classic Neapolitan Margherita Pizza
(photo credit: dailymail uk)
Spaghetti Alla Puttanesca
(photo credit: girlichef blog, click for recipe)
Spaghetti all Puttanesca
literally means ‘whore’s spaghetti’ in Italian! This is a hot, spicy, tangy, salty and very fragrant pasta dish made from typical local ingredients: fresh tomatoes, olives, chili peppers, garlic, and capers, all sauteed in olive oil and presented with a sprinkling of fresh Italian parsley. My mother loves this wonderful pasta dish!
Parmigiana di Melanzane (Eggplant Parmesan)
This is one Italian classic dish that has disagreement among several regions in Italy as to it’s origin. As with all traditional recipes, there are numerous claims to the definitive method of preparation. Because this region is so renowned for its fresh eggplant that is available throughout the year, I’m going to agree with the Neapolitan saying: “A parmigiana e’ mulignane ca se fa a’ Napule è semp’a meglio!” (The eggplant Parmesan that is made in Naples is always the best!). The authentic method for creating this dish includes all of the region’s noted flavors with layers of ‘aubergine’ (eggplant )with Provola and Parmigiana cheeses, San Marzano tomatoes, olive oil, onions, garlic and fresh basil!
Bistecca or Carne alla Pizzaiola (Meat in Pizza Style)
One of the favorite, pillar, everyday Neapolitan dishes. Pizzaiola is made from inexpensive cuts of meat that are seared and then cooked long enough to be tenderized in a spicy tomato-based sauce of peppers, capers, garlic, basil, oregano, and olive oil. As with all Italian recipes, numerous versions abound! Some cooks might add olives or anchovies and even some wine for a more lusty flavor and fragrance! Many Italian cooks, such as in my family, always prepare a ‘soffritto’ for this and other recipes which is a simple combination of sautéed onions, celery and carrots . . . we also add garlic.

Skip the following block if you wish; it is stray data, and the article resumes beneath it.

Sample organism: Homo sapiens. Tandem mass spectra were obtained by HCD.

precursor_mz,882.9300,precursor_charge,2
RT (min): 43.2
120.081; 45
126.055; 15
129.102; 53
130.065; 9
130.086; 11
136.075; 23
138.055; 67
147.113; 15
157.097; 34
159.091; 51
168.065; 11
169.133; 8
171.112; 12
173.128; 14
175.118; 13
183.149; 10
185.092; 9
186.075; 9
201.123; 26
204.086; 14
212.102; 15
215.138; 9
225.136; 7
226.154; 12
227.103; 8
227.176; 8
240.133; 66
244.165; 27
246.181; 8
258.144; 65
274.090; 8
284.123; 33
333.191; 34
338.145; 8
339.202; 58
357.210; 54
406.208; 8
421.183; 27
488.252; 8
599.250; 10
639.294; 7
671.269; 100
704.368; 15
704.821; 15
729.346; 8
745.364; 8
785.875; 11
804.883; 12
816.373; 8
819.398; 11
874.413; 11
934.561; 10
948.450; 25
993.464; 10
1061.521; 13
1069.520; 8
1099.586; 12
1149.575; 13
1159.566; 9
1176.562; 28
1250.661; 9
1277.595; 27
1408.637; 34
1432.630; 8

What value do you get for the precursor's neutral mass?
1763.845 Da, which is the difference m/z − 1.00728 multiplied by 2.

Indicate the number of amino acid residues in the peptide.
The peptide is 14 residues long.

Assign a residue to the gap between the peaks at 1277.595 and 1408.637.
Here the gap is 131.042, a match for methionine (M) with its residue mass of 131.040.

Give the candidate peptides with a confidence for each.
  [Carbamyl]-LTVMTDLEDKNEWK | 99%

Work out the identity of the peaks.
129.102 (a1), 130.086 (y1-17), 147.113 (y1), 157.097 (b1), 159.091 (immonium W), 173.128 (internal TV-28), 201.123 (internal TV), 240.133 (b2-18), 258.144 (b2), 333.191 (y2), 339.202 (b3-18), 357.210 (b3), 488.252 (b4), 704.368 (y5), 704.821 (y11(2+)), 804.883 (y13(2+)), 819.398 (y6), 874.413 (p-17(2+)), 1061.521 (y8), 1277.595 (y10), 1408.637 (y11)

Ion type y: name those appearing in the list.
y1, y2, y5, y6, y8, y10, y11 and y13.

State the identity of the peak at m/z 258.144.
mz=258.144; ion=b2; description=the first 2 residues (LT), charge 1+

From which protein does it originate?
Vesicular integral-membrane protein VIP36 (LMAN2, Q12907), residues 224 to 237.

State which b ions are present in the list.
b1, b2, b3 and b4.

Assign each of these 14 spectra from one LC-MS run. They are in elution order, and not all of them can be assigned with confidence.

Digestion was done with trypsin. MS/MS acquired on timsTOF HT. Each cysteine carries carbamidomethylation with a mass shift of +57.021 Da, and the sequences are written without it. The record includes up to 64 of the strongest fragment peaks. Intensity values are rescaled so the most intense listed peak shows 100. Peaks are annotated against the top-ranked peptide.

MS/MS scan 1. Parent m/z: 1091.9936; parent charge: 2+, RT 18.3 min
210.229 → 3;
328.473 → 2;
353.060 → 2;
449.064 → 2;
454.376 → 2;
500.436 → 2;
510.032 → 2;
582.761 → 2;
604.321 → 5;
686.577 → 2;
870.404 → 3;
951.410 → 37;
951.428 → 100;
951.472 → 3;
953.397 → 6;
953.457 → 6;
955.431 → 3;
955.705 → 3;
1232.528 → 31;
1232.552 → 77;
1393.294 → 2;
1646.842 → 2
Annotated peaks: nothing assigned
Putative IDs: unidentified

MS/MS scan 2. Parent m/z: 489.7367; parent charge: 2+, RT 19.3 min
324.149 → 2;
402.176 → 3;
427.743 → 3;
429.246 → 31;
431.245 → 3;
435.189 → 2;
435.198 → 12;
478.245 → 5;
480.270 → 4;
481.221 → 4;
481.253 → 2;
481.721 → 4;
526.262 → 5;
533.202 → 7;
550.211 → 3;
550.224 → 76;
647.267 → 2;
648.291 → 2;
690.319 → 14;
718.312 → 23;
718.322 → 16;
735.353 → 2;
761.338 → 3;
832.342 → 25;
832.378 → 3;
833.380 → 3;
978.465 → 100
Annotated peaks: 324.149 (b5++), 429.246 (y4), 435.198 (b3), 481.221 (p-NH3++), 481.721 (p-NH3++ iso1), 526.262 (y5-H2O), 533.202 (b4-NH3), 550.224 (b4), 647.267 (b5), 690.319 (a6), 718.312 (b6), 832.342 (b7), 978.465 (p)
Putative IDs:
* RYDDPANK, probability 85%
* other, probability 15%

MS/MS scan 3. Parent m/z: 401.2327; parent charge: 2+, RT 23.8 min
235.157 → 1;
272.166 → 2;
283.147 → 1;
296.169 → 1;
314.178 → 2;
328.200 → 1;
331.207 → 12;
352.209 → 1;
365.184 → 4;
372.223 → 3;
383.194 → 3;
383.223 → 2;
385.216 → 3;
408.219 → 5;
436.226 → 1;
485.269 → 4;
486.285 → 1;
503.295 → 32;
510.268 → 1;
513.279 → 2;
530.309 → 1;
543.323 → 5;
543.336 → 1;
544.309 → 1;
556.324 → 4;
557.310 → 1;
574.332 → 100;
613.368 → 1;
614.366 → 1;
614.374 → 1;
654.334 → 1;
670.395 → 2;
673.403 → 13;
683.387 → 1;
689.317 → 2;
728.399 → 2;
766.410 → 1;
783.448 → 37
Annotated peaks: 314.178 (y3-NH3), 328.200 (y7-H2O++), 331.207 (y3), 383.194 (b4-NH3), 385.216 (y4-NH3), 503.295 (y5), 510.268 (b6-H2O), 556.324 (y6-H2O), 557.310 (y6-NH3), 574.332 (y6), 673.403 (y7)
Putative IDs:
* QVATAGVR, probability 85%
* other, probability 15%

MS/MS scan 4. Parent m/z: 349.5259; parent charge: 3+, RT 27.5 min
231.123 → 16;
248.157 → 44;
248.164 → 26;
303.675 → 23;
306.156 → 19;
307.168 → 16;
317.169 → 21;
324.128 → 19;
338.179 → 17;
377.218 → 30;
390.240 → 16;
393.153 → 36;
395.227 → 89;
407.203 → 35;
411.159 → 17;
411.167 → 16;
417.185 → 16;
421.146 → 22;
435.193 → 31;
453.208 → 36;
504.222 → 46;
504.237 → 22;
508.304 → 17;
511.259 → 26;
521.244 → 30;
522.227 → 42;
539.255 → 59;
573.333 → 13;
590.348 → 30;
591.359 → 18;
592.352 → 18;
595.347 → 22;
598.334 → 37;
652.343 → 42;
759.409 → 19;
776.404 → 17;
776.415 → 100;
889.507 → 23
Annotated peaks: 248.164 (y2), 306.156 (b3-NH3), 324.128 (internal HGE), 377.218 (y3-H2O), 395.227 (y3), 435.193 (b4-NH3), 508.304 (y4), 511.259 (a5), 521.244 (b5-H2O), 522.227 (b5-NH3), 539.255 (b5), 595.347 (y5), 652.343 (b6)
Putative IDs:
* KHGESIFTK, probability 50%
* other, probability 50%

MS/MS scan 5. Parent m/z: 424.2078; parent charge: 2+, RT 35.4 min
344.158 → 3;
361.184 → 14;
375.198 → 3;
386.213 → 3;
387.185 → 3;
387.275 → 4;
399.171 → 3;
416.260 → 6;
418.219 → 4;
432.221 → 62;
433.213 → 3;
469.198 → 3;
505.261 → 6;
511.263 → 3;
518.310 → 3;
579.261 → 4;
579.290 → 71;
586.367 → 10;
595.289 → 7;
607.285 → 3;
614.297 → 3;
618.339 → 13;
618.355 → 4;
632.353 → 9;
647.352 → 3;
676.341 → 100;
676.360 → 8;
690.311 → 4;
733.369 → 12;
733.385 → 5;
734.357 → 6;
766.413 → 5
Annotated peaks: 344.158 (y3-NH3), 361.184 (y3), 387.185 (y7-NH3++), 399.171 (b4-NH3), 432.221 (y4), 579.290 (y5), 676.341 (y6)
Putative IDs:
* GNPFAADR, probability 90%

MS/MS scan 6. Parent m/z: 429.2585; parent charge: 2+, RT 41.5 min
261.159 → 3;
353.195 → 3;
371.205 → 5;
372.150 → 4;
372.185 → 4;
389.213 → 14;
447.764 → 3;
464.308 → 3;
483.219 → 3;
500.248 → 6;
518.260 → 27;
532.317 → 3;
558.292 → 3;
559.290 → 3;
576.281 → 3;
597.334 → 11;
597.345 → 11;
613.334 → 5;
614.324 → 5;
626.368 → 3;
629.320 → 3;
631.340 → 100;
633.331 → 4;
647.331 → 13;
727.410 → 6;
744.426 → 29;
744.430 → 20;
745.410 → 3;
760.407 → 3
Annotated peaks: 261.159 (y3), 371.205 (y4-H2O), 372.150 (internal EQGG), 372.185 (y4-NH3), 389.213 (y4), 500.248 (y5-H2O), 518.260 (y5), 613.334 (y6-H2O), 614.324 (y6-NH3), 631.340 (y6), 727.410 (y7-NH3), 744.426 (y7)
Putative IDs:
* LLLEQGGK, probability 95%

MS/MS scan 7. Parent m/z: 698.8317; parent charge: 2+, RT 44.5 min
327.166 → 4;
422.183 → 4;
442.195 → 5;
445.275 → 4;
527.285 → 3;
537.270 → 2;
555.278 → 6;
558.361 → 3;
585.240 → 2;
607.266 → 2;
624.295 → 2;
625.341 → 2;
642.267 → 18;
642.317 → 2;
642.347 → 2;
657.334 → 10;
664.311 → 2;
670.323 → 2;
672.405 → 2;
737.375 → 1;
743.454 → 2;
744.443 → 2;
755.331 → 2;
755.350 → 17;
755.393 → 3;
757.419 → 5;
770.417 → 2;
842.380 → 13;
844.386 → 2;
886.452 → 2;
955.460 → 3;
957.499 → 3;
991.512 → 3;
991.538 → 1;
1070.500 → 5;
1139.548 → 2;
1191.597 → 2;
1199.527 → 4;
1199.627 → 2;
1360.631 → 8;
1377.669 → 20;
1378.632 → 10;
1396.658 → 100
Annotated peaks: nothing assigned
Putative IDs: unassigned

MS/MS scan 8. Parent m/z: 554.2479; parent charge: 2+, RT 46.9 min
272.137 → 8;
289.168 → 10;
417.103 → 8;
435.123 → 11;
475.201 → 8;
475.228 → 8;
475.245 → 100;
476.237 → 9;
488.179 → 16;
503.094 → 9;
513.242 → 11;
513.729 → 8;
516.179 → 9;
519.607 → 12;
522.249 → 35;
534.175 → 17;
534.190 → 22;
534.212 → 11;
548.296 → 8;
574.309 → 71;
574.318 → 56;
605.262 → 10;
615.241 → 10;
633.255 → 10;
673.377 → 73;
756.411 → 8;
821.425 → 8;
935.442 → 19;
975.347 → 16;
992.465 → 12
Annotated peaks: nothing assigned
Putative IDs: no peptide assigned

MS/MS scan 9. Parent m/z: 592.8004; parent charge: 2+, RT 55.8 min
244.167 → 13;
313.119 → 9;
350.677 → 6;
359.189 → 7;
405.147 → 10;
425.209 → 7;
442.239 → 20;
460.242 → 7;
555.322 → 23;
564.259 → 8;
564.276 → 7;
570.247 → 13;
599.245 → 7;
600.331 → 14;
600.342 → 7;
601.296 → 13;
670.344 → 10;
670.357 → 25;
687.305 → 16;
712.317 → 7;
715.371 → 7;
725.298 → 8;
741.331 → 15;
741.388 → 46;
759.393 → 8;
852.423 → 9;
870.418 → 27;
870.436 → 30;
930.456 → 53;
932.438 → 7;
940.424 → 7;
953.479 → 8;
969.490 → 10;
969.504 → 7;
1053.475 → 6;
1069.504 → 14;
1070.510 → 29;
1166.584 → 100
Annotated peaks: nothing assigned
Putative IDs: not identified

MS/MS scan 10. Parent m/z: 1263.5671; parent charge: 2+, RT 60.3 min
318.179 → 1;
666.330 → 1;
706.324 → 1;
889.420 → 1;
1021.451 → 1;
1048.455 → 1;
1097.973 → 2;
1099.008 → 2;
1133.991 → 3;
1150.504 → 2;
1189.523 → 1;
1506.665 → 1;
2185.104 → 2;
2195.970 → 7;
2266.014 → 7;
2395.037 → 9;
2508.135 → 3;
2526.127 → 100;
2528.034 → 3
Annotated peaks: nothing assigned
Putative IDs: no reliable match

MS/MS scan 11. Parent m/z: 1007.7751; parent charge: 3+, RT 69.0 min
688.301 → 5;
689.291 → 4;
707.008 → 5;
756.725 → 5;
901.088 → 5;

Neapolitans certainly are known for their preference for sweets! The desserts of this region focus on citrus and pastry and here are just a few of the region’s favorites:
Paper-thin layers of beautifully baked clam-shaped pastry pockets filled with an oozing, buttery filling of creamy ricotta cheese, sugar, cinnamon, and little bits of candied citrus. Along with a generous sprinkling of powdered sugar on top, Sfogliatelle comprise a regional dessert specialty. Being very labor intensive, these sweet pastries are a Neapolitan treat not to be missed and enjoyed while sipping a good cup of Italian coffee!
Tradition dictates that these pastries are to be served on St. Joseph’s Day on March 18th. Because my family is of Northern Italian descent, we were not raised with any awareness of this holy day tradition at all! It was only until I had met an Italian-American from Southern Italian heritage that I learned of how and why this feast is celebrated! Every year small to very large tables of food are presented as a form of an ‘altar’ to honor St. Joseph who people prayed ardently to him in order to bring them out of a horrible drought. When it finally came to an end, this wonderful and delicious tradition of thankfulness began.
This Neapolitan sweet is commonly served at Christmas and Easter. Always served warm, these little balls of deep fried dough are drizzled with honey and decorated with ‘diavulilli’ (colored sprinkles) and sometimes with cinnamon-sugar or bits of orange rind. Struffoli balls are cleverly stacked on top of each to resemble a Christmas tree.
In no way is this list comprehensive of the foods of Naples and Campania! This is just a brief mention of some of the more well-known traditional dishes of the region. If you would like to comment and let me know of anything that you feel should be mentioned, please let me know and I will be more than happy to edit this post upon my return from Italy.